March 16 - April 23
Opening reception; Thursday, March 16th, 6 - 9pm
15 Orient is delighted to present “Vol.18,” a debut solo-exhibition by New York based artist Alexandra Metcalf. The show is Metcalf’s first with the gallery and her first solo-presentation in New York.
Alexandra Metcalf (b. 1992) is a London-born, New York based artist. Her hand-crafted works address the social and personal history of femininity in conjunction with themes of fantasy, identification, domesticity, anxiety and loss. Drawing on a personal archive of specific traditions of craft and ornamentation (Brit-Punk, The Arts and Crafts Movement, and Victorian England), Metcalf elaborately allegorizes and reimagines the mother-daughter dyad. Her works have previously been exhibited at Fitzpatrick Gallery (FR), LOMEX (NYC), Downs and Ross (NYC), and Ginny on Frederick (UK).
Alexandra Metcalf reflects and refracts our physical and emotional existence through a cosmos of personal mythologies reading out towards the universal. Pulsating back and forth between viewer and creator, there's a surreality grounded in real world sensitivity. The inference of human touch breeds an honesty of life inclusive of joy and trauma and labor and exhaustion and sadness and just, well, being. These aspects, of the existentially aware, are arranged so that this static work is seen on the outside yet felt on the inside.
Riotous feminism of the past is deployed as style and posturing, like all history and collective memory, but one where the teeth still lay sharpened. Metcalf's unworldly creations are self-sufficient within an ecosystem as each emotion of life builds up an environment of anthropomorphisms. Yet, this isn't world building, rather an echoing of the fundamentals of our inherited one. All of its facts and constructs mirrored, yet warped. The pains of growing up, growing old, of losing those around us, as well as cruelty or the pleasures of illusion and humor, the enjoyment of the ornamental.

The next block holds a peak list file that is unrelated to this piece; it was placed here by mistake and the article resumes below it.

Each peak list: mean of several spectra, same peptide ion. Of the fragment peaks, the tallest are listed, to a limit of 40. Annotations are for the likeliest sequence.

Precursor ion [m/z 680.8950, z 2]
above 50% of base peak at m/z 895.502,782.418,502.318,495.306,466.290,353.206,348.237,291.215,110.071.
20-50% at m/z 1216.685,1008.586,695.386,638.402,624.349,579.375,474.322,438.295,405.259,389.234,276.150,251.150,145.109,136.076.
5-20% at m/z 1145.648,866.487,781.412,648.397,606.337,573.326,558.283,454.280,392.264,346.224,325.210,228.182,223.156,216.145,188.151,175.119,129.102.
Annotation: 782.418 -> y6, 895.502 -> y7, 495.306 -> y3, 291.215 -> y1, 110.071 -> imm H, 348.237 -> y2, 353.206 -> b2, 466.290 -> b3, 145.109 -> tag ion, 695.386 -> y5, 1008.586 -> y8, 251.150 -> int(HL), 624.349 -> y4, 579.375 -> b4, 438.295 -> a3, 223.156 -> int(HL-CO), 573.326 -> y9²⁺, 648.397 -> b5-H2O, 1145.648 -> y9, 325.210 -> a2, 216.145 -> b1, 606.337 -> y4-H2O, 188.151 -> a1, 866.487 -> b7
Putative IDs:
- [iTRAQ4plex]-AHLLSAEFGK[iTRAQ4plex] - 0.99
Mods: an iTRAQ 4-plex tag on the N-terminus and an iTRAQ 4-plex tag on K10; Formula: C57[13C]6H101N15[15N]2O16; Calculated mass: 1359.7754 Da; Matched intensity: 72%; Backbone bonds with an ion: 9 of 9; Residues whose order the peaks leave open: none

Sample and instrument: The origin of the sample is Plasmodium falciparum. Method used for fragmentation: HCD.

The inclusion of the found muddies the line between her art and our lives. Cycles of growth rotate everywhere. Objects learning to stand on their own, the reused as open narrative and each a form of reincarnation in itself. Sculptural rhythms become magic acts, contagiously awed at the alchemy of how objects exist as all. What sets Metcalf and these works apart from so much is a generosity of experience, granted through form and inflection, harnessing rather than relying on her own feelings for a personal universal that is, if not egoless, than ego less.
The practice as a whole works beyond and softly against the personal mythologies of Matthew Barney, the uncanny mimicry of Robert Gober and the appropriative working class excess of Mike Kelley. That these gentle big boys might be both acknowledged and reappraised through a grotesque of attractive girlhood conveys the provocative paradoxes Metcalf is messing with. The psychedelic and psychotic enacted is a beautiful chaos focused on fragility and balance literally manufactured through strength. Like our own world, the one alluded to here is operatic and Metcalf, as creator and conductor, composes symphonies of the daily and profound. Protection here is unstable and lucid as the tumult of feeling resides in these created carriers. Wonder is an emotion of curiosity and exploration and here it verges on chaos. It's at the heart of that chaos where the nucleus of the big themes, the ones powering our ecstasy and grief, reside.
- Mitchell Anderson